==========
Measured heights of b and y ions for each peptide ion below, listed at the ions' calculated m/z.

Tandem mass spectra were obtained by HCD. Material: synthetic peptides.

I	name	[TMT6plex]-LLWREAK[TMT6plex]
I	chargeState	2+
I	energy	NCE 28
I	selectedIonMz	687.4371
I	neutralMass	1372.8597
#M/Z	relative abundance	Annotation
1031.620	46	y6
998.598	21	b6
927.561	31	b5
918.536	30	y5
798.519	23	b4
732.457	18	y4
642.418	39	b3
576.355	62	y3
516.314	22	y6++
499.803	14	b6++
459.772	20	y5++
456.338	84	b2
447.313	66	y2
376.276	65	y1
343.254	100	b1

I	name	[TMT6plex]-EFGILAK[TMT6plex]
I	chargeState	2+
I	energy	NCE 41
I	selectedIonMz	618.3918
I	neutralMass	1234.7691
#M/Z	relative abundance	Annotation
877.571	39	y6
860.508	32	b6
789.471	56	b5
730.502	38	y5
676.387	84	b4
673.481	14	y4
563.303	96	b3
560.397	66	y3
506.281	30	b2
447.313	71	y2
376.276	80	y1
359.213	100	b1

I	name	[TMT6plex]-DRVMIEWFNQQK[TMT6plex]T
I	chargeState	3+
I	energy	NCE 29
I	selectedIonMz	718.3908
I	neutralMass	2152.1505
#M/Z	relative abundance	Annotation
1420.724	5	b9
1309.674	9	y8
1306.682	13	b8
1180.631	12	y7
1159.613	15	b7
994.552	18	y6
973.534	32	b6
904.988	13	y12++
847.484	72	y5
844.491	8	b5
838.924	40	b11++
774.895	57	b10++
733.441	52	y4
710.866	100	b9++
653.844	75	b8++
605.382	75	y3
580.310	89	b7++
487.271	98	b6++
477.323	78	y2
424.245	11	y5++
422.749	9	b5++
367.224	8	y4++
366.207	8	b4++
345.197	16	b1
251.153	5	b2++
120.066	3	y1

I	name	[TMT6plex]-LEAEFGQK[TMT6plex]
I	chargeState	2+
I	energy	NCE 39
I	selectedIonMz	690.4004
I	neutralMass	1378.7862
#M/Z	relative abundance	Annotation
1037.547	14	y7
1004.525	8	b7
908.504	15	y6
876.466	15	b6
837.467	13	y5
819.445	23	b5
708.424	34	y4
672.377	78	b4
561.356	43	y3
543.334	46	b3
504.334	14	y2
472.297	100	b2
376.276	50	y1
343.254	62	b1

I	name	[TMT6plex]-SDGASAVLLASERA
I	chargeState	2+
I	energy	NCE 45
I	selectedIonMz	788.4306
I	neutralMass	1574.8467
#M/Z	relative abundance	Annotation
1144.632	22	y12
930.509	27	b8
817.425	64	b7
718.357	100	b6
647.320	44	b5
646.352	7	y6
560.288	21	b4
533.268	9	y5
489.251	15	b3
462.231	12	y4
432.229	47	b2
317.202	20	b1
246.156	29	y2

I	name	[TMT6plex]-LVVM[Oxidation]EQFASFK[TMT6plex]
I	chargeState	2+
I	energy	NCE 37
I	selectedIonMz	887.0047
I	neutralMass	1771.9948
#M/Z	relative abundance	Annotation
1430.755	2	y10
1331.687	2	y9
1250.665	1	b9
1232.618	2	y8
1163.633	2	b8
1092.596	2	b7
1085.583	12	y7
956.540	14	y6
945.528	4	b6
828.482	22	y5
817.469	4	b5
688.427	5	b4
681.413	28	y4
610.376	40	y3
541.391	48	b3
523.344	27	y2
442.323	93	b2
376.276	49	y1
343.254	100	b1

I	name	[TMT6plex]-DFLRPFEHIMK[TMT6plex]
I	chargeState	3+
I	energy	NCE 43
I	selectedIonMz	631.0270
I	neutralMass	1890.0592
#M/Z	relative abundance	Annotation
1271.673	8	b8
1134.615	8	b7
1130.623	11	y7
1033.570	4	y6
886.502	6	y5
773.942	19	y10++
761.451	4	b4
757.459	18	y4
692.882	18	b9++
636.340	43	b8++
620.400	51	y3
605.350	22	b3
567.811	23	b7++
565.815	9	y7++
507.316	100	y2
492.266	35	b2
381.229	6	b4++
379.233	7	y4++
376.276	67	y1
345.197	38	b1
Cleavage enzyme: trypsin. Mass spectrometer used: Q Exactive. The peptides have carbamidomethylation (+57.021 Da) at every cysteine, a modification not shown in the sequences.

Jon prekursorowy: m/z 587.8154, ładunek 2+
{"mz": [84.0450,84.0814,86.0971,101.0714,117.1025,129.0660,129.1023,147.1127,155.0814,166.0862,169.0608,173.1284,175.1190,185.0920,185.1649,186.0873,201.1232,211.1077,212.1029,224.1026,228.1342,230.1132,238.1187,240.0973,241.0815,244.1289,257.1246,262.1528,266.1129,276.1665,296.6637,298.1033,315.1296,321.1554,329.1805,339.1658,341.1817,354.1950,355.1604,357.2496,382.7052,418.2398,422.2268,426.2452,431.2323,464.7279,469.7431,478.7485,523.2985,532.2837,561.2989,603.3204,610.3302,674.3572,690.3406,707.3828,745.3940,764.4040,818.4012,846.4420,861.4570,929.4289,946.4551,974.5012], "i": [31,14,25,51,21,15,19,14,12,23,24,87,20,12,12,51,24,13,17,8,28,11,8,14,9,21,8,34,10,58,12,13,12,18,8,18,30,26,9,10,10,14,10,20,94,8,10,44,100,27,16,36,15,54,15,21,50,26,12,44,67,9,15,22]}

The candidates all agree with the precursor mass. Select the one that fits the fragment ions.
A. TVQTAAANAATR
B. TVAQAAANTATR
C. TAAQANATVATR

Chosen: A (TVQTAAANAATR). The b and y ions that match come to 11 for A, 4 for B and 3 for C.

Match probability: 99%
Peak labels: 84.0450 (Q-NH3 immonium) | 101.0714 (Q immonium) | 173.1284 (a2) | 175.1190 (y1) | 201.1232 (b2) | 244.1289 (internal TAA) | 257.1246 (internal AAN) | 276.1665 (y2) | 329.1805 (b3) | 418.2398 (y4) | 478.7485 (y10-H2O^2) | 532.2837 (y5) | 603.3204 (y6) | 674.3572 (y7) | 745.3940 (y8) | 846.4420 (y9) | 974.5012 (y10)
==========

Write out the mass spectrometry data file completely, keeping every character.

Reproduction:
Measured heights of b and y ions for each peptide ion below, listed at the ions' calculated m/z.

Tandem mass spectra were obtained by HCD. Material: synthetic peptides.

I	name	[TMT6plex]-LLWREAK[TMT6plex]
I	chargeState	2+
I	energy	NCE 28
I	selectedIonMz	687.4371
I	neutralMass	1372.8597
#M/Z	relative abundance	Annotation
1031.620	46	y6
998.598	21	b6
927.561	31	b5
918.536	30	y5
798.519	23	b4
732.457	18	y4
642.418	39	b3
576.355	62	y3
516.314	22	y6++
499.803	14	b6++
459.772	20	y5++
456.338	84	b2
447.313	66	y2
376.276	65	y1
343.254	100	b1

I	name	[TMT6plex]-EFGILAK[TMT6plex]
I	chargeState	2+
I	energy	NCE 41
I	selectedIonMz	618.3918
I	neutralMass	1234.7691
#M/Z	relative abundance	Annotation
877.571	39	y6
860.508	32	b6
789.471	56	b5
730.502	38	y5
676.387	84	b4
673.481	14	y4
563.303	96	b3
560.397	66	y3
506.281	30	b2
447.313	71	y2
376.276	80	y1
359.213	100	b1

I	name	[TMT6plex]-DRVMIEWFNQQK[TMT6plex]T
I	chargeState	3+
I	energy	NCE 29
I	selectedIonMz	718.3908
I	neutralMass	2152.1505
#M/Z	relative abundance	Annotation
1420.724	5	b9
1309.674	9	y8
1306.682	13	b8
1180.631	12	y7
1159.613	15	b7
994.552	18	y6
973.534	32	b6
904.988	13	y12++
847.484	72	y5
844.491	8	b5
838.924	40	b11++
774.895	57	b10++
733.441	52	y4
710.866	100	b9++
653.844	75	b8++
605.382	75	y3
580.310	89	b7++
487.271	98	b6++
477.323	78	y2
424.245	11	y5++
422.749	9	b5++
367.224	8	y4++
366.207	8	b4++
345.197	16	b1
251.153	5	b2++
120.066	3	y1

I	name	[TMT6plex]-LEAEFGQK[TMT6plex]
I	chargeState	2+
I	energy	NCE 39
I	selectedIonMz	690.4004
I	neutralMass	1378.7862
#M/Z	relative abundance	Annotation
1037.547	14	y7
1004.525	8	b7
908.504	15	y6
876.466	15	b6
837.467	13	y5
819.445	23	b5
708.424	34	y4
672.377	78	b4
561.356	43	y3
543.334	46	b3
504.334	14	y2
472.297	100	b2
376.276	50	y1
343.254	62	b1

I	name	[TMT6plex]-SDGASAVLLASERA
I	chargeState	2+
I	energy	NCE 45
I	selectedIonMz	788.4306
I	neutralMass	1574.8467
#M/Z	relative abundance	Annotation
1144.632	22	y12
930.509	27	b8
817.425	64	b7
718.357	100	b6
647.320	44	b5
646.352	7	y6
560.288	21	b4
533.268	9	y5
489.251	15	b3
462.231	12	y4
432.229	47	b2
317.202	20	b1
246.156	29	y2

I	name	[TMT6plex]-LVVM[Oxidation]EQFASFK[TMT6plex]
I	chargeState	2+
I	energy	NCE 37
I	selectedIonMz	887.0047
I	neutralMass	1771.9948
#M/Z	relative abundance	Annotation
1430.755	2	y10
1331.687	2	y9
1250.665	1	b9
1232.618	2	y8
1163.633	2	b8
1092.596	2	b7
1085.583	12	y7
956.540	14	y6
945.528	4	b6
828.482	22	y5
817.469	4	b5
688.427	5	b4
681.413	28	y4
610.376	40	y3
541.391	48	b3
523.344	27	y2
442.323	93	b2
376.276	49	y1
343.254	100	b1

I	name	[TMT6plex]-DFLRPFEHIMK[TMT6plex]
I	chargeState	3+
I	energy	NCE 43
I	selectedIonMz	631.0270
I	neutralMass	1890.0592
#M/Z	relative abundance	Annotation
1271.673	8	b8
1134.615	8	b7
1130.623	11	y7
1033.570	4	y6
886.502	6	y5
773.942	19	y10++
761.451	4	b4
757.459	18	y4
692.882	18	b9++
636.340	43	b8++
620.400	51	y3
605.350	22	b3
567.811	23	b7++
565.815	9	y7++
507.316	100	y2
492.266	35	b2
381.229	6	b4++
379.233	7	y4++
376.276	67	y1
345.197	38	b1
Cleavage enzyme: trypsin. Mass spectrometer used: Q Exactive. The peptides have carbamidomethylation (+57.021 Da) at every cysteine, a modification not shown in the sequences.

Jon prekursorowy: m/z 587.8154, ładunek 2+
{"mz": [84.0450,84.0814,86.0971,101.0714,117.1025,129.0660,129.1023,147.1127,155.0814,166.0862,169.0608,173.1284,175.1190,185.0920,185.1649,186.0873,201.1232,211.1077,212.1029,224.1026,228.1342,230.1132,238.1187,240.0973,241.0815,244.1289,257.1246,262.1528,266.1129,276.1665,296.6637,298.1033,315.1296,321.1554,329.1805,339.1658,341.1817,354.1950,355.1604,357.2496,382.7052,418.2398,422.2268,426.2452,431.2323,464.7279,469.7431,478.7485,523.2985,532.2837,561.2989,603.3204,610.3302,674.3572,690.3406,707.3828,745.3940,764.4040,818.4012,846.4420,861.4570,929.4289,946.4551,974.5012], "i": [31,14,25,51,21,15,19,14,12,23,24,87,20,12,12,51,24,13,17,8,28,11,8,14,9,21,8,34,10,58,12,13,12,18,8,18,30,26,9,10,10,14,10,20,94,8,10,44,100,27,16,36,15,54,15,21,50,26,12,44,67,9,15,22]}

The candidates all agree with the precursor mass. Select the one that fits the fragment ions.
A. TVQTAAANAATR
B. TVAQAAANTATR
C. TAAQANATVATR

Chosen: A (TVQTAAANAATR). The b and y ions that match come to 11 for A, 4 for B and 3 for C.

Match probability: 99%
Peak labels: 84.0450 (Q-NH3 immonium) | 101.0714 (Q immonium) | 173.1284 (a2) | 175.1190 (y1) | 201.1232 (b2) | 244.1289 (internal TAA) | 257.1246 (internal AAN) | 276.1665 (y2) | 329.1805 (b3) | 418.2398 (y4) | 478.7485 (y10-H2O^2) | 532.2837 (y5) | 603.3204 (y6) | 674.3572 (y7) | 745.3940 (y8) | 846.4420 (y9) | 974.5012 (y10)